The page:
Kane Cornes and David King clashed over one of the AFL’s hottest topics: concussions in the league.
The AFL moved to head shield in recent seasons, increasing the length of time a player could not play to 12 days after a concussion in 2021.
The league has also appointed two executives in 2021 to lead the development of the AFL’s concussion protocols and strategy.
Despite this, head shots continued to be a hotly debated aspect of the game.
Consecutive concussions have been linked to CTE in recent years, a degenerative brain disease that has been discovered in several former players.
speaking on SEN breakfastco-hosts Cornes and King expressed opposing views on the subject in an extended debate over how the league is approaching the complex issue.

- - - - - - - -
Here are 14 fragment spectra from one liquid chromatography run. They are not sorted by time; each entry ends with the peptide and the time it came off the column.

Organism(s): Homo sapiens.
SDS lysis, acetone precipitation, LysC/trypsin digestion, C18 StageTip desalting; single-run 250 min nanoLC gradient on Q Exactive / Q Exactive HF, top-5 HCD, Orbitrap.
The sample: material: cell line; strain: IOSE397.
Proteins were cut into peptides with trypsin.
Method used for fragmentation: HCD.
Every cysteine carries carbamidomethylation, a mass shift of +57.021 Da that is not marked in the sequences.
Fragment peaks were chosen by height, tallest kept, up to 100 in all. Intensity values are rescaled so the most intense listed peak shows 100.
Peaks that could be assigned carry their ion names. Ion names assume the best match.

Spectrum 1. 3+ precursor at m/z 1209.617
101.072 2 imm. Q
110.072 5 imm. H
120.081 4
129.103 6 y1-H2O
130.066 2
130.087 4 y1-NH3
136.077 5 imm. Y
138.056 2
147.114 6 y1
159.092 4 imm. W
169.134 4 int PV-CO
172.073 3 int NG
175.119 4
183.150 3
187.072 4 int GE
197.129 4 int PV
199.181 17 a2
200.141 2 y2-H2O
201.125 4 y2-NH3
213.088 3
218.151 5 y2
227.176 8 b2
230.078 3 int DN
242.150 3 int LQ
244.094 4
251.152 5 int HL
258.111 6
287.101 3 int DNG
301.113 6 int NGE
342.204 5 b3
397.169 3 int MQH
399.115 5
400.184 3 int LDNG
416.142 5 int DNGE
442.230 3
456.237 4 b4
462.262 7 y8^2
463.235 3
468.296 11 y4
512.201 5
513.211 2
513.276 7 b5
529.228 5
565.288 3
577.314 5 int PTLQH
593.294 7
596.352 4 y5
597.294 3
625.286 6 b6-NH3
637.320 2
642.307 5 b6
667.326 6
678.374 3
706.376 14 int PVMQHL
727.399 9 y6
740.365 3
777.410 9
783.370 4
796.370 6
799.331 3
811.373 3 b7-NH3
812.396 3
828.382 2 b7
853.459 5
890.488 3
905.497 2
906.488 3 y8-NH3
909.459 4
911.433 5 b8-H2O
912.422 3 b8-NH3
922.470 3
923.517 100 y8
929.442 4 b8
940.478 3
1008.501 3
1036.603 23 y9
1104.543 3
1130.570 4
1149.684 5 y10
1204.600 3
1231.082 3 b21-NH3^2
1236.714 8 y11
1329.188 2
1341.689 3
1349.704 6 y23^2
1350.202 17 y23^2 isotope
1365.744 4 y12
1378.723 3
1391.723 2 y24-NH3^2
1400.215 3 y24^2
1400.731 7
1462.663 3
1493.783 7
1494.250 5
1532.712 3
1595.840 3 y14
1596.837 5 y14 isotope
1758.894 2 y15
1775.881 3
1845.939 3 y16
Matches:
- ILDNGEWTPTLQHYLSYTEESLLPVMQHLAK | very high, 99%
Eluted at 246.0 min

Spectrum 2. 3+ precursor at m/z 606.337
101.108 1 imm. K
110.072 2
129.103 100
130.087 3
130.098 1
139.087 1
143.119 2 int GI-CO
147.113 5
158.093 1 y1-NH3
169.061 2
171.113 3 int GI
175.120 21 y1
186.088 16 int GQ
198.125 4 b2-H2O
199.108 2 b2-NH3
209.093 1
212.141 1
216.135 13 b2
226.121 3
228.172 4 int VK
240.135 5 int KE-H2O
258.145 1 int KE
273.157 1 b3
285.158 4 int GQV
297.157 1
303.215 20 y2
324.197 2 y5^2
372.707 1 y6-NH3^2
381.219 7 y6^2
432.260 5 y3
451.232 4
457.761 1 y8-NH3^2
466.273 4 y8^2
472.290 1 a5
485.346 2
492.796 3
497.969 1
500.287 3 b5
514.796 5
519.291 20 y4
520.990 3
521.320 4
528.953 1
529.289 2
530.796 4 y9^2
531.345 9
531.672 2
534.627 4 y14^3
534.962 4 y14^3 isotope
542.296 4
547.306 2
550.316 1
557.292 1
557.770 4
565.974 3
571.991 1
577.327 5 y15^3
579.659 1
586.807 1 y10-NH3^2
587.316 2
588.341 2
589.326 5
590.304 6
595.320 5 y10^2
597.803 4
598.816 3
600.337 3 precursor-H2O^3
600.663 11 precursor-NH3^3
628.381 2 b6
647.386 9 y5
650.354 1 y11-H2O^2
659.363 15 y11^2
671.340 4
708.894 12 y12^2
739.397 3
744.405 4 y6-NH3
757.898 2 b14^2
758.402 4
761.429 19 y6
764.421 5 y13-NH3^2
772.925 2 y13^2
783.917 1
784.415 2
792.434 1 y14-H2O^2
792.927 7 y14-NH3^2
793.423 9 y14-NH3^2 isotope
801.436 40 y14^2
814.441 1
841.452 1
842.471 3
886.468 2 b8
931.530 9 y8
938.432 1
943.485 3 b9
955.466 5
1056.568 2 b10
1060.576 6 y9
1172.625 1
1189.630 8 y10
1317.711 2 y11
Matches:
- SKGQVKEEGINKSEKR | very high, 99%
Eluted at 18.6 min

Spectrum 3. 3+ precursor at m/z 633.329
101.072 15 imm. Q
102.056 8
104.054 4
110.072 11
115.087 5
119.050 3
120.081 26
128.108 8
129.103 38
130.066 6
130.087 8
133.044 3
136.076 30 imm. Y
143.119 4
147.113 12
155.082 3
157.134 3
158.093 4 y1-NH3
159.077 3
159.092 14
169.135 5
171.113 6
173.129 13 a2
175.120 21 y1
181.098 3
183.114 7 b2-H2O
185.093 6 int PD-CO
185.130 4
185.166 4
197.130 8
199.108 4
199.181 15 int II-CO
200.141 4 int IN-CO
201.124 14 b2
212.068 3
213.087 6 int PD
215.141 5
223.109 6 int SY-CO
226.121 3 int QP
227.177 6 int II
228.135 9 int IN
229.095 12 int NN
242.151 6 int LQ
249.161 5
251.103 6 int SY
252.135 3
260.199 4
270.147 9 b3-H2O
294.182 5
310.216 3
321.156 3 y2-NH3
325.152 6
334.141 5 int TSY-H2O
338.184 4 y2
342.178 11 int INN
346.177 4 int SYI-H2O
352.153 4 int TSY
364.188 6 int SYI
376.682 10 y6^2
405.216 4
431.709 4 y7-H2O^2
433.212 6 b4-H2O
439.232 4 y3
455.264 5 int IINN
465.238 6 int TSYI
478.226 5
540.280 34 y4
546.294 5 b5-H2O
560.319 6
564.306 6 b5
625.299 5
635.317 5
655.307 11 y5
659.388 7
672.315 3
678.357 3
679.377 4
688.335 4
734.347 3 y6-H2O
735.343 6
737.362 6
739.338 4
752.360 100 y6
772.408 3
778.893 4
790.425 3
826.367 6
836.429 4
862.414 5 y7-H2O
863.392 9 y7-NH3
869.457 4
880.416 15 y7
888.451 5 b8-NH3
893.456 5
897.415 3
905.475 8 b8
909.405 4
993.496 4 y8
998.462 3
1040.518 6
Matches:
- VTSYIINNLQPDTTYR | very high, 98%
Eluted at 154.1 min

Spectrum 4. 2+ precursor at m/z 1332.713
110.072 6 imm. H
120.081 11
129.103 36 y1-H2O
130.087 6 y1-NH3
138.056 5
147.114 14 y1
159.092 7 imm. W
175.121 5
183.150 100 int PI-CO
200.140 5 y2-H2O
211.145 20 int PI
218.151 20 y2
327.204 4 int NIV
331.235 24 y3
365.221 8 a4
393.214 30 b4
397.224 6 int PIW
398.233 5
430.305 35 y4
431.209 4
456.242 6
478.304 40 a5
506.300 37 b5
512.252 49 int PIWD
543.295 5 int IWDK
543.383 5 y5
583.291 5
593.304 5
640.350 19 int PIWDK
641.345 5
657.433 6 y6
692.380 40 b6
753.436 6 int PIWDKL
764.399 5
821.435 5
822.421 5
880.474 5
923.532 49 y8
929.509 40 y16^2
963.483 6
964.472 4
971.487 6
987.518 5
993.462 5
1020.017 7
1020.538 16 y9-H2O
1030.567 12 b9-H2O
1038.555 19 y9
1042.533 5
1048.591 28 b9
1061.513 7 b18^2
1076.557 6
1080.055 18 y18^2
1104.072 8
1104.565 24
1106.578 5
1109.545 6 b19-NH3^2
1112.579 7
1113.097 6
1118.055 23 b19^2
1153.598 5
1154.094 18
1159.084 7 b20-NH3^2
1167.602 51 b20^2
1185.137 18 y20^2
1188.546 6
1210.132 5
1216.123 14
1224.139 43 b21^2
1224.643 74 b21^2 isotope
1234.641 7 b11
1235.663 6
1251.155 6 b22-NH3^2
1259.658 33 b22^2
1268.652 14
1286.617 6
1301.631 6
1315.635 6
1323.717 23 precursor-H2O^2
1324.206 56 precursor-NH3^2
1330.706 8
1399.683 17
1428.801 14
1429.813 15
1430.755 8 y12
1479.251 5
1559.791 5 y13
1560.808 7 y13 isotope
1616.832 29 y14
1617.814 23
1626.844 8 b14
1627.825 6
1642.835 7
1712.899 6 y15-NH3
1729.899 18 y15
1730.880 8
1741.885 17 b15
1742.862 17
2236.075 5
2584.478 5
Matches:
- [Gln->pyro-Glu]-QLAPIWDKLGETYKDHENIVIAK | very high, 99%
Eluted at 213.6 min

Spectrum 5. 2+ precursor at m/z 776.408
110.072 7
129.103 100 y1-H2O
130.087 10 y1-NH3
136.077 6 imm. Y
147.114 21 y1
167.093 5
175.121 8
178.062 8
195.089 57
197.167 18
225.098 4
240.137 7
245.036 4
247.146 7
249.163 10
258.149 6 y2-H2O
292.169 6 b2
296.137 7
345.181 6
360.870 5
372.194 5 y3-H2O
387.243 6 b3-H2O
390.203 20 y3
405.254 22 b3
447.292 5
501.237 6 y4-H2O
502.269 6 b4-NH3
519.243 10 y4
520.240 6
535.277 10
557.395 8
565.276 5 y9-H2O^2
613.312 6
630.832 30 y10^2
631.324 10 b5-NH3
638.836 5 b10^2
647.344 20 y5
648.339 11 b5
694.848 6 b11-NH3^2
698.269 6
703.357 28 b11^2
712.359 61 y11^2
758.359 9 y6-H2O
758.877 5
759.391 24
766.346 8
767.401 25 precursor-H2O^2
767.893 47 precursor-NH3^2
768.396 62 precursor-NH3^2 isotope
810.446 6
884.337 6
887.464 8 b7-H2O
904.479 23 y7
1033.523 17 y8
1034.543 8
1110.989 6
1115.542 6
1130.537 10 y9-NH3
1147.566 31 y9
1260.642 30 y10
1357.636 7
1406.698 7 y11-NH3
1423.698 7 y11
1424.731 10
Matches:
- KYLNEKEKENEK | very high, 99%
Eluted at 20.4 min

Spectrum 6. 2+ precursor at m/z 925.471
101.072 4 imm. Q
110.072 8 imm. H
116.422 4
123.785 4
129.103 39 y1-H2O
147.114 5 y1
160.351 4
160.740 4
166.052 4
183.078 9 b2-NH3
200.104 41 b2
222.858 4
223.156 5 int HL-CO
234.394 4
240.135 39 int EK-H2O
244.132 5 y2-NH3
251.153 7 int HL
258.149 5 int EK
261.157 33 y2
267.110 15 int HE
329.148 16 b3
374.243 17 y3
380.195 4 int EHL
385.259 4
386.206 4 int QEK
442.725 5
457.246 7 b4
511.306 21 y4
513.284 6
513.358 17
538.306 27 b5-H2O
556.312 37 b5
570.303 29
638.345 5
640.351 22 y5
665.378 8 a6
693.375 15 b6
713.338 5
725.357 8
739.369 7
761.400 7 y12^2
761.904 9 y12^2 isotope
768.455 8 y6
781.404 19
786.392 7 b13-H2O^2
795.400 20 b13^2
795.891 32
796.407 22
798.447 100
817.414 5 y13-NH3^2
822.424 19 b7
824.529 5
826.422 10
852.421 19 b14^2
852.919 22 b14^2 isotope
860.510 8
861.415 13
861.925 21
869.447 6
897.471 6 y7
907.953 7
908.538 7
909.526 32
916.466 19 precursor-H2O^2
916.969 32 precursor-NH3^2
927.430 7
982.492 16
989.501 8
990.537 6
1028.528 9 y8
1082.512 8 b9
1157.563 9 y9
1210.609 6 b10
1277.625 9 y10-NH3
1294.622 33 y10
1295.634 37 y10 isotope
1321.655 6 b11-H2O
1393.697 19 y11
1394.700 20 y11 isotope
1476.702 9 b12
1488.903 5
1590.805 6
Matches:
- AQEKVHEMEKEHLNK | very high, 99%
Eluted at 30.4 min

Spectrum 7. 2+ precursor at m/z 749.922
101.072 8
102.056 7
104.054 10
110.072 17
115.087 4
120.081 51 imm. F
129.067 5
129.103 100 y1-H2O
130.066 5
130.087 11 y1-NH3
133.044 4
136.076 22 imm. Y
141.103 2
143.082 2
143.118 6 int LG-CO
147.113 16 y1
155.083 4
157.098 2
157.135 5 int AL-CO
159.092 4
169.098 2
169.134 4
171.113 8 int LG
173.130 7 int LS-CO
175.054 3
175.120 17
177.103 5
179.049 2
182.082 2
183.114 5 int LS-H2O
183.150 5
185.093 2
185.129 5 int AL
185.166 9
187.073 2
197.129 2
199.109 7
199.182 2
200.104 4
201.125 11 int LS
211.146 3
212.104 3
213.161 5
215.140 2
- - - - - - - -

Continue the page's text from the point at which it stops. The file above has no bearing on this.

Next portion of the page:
Cornes thinks the game is challenging enough as is without adding the need for players to challenge themselves, using the example of bull Carlton Patrick Cripps.
“Patrick Cripps is one of the toughest players I’ve ever seen and if the ball is there I’ve never seen him take a step back but he’s challenging himself playing the game the hardest thing in the world to play with so many thoughts going through his head,” he said.
“Now Patrick Cripps has to go, ‘Am I allowed to go and win the ball, turn the body, am I going to hit the opponent high, what is my technique, what is their technique, will he slow down? ‘
“We are making things really difficult for the players, that’s my worry.”
However, King thinks that’s what it takes to change behavior in the AFL.
“I recognize that in the short term, we are (we’re making it difficult for the players),” King began.
“But if you want to change your behavior, there is a gray area period in everything you do.
“The biggest win is preventing traumatic brain injury rather than trying to fix it post (incident).”
The AFL has also vowed to crack down on players dodging tackles in 2022, another cause of concussions on occasion.
Listen to the full discussion on concussions at the top of Friday’s “conversation starters”: